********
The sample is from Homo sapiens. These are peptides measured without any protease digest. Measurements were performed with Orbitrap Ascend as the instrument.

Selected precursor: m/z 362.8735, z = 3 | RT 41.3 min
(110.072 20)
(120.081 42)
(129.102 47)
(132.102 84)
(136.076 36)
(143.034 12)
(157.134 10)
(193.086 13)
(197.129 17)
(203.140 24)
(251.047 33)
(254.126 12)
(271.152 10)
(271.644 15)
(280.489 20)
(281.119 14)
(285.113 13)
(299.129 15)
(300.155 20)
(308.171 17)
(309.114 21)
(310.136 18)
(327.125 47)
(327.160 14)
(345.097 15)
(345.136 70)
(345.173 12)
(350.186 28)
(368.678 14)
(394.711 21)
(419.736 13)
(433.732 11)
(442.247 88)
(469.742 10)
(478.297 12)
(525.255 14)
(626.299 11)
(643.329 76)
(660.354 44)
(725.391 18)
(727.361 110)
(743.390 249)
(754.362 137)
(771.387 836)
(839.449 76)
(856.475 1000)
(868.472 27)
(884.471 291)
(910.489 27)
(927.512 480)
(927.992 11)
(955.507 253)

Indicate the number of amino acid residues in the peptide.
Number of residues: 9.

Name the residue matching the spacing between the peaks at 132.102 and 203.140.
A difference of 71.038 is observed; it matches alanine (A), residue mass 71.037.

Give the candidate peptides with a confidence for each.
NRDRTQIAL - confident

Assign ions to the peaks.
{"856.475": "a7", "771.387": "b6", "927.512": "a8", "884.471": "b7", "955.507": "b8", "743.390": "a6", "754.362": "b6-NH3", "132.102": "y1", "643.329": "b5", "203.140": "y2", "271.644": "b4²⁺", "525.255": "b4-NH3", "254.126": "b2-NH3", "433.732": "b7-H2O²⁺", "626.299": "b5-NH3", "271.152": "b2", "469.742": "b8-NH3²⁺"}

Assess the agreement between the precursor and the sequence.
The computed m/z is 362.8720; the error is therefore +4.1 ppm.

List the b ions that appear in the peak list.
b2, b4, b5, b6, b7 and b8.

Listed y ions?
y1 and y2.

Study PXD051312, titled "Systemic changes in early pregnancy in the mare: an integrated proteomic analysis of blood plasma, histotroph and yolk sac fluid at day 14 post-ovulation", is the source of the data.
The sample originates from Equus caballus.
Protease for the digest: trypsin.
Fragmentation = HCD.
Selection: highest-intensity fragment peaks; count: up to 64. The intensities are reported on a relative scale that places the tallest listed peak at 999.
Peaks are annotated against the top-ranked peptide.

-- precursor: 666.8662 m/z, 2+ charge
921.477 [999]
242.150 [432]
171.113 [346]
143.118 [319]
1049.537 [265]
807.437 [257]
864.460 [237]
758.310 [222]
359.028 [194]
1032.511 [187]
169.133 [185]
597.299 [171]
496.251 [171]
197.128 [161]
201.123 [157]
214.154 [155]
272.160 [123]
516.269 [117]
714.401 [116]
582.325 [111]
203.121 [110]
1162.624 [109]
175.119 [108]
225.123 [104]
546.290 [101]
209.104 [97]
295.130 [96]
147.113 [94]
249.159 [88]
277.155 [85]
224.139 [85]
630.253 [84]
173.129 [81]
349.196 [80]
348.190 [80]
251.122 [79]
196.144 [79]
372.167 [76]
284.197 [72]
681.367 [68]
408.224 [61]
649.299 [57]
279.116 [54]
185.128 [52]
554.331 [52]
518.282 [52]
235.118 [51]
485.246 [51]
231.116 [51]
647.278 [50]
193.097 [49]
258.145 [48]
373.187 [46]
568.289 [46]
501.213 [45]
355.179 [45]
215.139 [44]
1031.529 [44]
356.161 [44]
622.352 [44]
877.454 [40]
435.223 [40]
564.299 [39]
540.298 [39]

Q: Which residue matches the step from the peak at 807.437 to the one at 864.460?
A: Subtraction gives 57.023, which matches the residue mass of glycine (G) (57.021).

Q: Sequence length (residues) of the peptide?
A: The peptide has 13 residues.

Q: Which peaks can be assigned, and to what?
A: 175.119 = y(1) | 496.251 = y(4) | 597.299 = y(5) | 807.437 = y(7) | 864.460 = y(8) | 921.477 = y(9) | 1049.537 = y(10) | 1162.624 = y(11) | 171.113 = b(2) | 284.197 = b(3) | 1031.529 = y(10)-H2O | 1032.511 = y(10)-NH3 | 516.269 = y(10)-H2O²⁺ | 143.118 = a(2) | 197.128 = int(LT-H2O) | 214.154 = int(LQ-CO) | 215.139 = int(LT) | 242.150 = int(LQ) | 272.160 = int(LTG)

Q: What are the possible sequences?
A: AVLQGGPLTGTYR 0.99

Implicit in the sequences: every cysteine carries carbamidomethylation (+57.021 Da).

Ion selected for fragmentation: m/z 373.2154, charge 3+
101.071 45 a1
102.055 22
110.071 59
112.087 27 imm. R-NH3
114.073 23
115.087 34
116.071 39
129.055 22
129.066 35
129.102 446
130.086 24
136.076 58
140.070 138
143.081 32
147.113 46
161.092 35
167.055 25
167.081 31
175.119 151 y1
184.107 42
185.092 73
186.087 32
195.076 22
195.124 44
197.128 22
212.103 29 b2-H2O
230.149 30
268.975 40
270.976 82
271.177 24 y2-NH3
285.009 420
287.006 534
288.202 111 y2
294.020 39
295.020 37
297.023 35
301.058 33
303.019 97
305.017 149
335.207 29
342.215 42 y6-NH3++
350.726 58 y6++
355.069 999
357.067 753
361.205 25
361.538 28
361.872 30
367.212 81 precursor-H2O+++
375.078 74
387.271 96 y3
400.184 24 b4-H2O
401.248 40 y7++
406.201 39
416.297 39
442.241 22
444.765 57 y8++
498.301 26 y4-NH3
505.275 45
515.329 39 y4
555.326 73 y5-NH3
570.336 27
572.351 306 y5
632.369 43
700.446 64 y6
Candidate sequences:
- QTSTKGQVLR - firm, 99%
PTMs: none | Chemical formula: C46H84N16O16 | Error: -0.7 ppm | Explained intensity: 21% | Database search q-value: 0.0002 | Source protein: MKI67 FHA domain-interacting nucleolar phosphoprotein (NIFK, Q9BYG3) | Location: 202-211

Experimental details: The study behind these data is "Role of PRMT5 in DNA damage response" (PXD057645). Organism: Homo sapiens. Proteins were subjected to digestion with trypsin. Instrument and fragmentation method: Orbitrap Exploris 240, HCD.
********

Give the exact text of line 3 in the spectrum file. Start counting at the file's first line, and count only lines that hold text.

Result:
(110.072 20)